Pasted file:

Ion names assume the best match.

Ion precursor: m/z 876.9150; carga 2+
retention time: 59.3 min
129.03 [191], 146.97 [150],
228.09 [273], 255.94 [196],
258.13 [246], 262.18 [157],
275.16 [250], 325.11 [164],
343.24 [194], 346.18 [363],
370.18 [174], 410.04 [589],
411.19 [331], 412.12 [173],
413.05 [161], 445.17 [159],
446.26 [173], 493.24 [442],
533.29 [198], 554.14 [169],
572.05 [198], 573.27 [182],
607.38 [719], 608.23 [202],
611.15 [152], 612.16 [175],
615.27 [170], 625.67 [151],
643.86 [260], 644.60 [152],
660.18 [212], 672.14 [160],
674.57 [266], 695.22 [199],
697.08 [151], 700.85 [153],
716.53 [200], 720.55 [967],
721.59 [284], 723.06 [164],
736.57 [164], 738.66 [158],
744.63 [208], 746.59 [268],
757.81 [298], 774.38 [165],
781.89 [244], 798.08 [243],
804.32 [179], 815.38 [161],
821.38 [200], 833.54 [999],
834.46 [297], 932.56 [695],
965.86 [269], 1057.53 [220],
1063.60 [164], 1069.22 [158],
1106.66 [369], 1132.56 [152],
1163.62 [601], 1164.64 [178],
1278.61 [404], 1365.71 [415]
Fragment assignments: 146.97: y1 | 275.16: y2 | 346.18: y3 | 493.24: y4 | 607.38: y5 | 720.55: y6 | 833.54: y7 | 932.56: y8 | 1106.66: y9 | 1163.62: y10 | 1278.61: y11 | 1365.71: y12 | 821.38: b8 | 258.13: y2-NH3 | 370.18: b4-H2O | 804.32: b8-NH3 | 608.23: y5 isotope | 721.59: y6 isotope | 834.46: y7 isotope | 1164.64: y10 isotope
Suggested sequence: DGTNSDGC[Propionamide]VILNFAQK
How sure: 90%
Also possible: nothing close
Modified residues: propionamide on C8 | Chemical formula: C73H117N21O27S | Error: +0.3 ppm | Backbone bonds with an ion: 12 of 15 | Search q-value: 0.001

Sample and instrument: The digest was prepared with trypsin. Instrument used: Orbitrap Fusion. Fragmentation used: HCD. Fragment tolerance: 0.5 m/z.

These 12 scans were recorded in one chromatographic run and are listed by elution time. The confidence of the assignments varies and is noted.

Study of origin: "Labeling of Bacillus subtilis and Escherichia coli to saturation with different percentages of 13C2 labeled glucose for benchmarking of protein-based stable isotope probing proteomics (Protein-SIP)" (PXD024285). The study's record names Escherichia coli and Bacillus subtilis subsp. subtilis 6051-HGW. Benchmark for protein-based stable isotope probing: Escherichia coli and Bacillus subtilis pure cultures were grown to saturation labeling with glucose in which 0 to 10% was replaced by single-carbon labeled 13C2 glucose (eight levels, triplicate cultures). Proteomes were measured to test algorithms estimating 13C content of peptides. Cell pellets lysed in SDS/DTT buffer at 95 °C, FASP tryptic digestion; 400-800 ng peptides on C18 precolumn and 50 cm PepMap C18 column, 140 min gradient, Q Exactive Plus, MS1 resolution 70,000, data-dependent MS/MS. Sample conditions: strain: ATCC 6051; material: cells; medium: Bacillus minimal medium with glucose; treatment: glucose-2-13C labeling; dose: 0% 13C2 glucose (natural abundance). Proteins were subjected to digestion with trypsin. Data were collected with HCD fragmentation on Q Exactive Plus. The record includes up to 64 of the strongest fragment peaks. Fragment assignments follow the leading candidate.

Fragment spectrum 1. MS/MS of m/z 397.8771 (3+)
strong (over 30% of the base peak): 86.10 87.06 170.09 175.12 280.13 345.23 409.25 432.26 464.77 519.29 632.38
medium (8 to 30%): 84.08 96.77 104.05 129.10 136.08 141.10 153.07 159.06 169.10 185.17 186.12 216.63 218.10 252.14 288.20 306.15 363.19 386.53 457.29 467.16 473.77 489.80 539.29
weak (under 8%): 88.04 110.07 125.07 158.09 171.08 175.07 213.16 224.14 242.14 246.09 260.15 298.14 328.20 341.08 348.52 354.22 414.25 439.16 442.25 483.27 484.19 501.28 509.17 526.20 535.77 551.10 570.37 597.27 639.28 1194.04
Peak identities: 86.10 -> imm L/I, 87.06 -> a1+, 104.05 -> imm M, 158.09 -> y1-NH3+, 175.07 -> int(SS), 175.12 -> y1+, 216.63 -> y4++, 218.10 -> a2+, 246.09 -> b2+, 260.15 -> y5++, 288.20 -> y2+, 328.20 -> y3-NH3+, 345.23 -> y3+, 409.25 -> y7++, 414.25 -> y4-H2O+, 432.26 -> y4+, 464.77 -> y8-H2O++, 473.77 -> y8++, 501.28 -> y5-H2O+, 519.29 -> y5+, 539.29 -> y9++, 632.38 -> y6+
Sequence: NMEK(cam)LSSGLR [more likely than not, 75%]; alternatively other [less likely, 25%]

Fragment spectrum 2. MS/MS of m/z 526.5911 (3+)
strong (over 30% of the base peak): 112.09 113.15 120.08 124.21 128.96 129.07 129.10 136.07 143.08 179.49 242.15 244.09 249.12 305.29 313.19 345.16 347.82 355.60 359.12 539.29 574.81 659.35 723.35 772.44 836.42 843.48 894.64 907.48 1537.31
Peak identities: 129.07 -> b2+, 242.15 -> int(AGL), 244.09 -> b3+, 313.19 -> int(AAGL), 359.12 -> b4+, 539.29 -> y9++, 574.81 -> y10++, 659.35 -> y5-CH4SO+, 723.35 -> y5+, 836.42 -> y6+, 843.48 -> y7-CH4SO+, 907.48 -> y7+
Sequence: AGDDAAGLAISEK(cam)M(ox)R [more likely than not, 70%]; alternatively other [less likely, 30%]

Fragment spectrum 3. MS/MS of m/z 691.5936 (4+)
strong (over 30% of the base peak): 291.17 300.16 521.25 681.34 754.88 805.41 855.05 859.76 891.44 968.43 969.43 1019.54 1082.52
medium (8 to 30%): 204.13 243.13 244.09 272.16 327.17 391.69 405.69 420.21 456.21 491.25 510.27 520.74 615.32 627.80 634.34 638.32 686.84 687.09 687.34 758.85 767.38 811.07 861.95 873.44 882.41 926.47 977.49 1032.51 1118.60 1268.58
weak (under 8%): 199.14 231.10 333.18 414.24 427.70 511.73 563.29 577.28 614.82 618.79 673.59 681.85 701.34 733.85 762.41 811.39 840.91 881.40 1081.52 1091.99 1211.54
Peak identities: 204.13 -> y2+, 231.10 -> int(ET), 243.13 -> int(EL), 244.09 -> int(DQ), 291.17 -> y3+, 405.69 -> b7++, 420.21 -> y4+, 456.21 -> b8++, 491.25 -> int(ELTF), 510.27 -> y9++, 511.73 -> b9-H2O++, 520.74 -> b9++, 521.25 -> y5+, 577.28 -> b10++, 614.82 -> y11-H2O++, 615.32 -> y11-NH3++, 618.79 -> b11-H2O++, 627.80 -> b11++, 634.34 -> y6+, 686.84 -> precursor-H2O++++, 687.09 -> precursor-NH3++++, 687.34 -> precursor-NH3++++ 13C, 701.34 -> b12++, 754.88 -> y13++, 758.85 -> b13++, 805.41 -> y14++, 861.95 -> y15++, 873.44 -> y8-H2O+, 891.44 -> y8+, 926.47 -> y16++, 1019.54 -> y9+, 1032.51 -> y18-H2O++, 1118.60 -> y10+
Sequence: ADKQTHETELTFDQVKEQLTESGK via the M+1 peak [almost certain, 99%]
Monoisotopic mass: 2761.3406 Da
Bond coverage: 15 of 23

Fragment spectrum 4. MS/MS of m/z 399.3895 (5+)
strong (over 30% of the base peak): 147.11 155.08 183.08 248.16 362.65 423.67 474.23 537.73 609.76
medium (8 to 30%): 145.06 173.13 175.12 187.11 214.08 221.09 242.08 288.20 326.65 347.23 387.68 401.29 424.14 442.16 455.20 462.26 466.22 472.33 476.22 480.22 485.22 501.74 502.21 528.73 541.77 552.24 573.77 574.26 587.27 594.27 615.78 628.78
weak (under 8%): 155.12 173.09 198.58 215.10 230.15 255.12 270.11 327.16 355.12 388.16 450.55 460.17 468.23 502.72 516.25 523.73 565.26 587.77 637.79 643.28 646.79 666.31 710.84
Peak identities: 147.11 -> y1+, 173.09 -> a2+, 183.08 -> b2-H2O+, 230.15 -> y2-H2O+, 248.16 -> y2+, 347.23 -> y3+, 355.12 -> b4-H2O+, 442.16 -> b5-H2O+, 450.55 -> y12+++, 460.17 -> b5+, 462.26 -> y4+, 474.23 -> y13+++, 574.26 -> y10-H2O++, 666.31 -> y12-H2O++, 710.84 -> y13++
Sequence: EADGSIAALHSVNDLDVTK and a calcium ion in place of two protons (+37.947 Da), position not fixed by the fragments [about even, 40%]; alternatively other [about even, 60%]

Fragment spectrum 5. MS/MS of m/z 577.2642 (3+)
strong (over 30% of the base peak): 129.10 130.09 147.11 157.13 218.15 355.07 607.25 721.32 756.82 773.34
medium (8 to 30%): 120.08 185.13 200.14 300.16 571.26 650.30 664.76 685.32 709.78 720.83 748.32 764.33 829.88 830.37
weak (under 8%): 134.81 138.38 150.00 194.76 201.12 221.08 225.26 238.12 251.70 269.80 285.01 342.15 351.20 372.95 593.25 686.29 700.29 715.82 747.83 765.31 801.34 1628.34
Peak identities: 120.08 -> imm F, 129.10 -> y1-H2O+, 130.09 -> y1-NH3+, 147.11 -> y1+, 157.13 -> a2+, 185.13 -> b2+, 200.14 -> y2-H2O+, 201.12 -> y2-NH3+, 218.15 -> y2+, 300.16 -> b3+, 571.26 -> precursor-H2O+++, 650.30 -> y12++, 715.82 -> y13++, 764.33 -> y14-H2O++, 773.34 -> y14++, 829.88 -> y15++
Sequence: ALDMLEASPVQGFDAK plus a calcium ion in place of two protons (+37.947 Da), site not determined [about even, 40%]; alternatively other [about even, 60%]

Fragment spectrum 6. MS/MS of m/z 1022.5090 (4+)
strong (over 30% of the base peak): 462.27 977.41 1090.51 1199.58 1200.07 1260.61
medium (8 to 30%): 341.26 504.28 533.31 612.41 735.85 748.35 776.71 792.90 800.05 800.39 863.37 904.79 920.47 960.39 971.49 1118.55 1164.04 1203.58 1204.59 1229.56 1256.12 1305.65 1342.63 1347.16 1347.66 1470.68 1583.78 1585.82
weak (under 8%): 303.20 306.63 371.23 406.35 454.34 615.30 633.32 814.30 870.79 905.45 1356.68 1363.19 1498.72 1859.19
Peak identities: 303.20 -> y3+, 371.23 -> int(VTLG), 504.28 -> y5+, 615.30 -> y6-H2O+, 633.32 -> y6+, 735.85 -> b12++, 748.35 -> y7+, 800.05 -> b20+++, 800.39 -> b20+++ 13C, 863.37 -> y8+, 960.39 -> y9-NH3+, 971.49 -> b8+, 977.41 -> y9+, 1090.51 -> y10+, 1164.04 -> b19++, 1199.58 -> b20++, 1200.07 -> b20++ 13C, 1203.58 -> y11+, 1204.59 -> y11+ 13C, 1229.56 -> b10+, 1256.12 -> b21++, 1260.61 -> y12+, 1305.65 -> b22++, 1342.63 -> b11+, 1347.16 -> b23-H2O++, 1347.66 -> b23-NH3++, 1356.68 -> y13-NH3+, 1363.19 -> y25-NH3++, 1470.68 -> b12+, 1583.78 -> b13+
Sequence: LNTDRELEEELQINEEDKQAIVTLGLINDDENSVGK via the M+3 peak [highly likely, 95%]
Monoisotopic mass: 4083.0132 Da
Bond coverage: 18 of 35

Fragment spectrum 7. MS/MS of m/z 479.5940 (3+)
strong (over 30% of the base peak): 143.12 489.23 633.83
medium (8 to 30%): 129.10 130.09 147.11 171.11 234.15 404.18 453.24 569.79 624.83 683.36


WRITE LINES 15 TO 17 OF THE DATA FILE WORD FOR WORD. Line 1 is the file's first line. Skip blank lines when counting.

607.38 [719], 608.23 [202],
611.15 [152], 612.16 [175],
615.27 [170], 625.67 [151],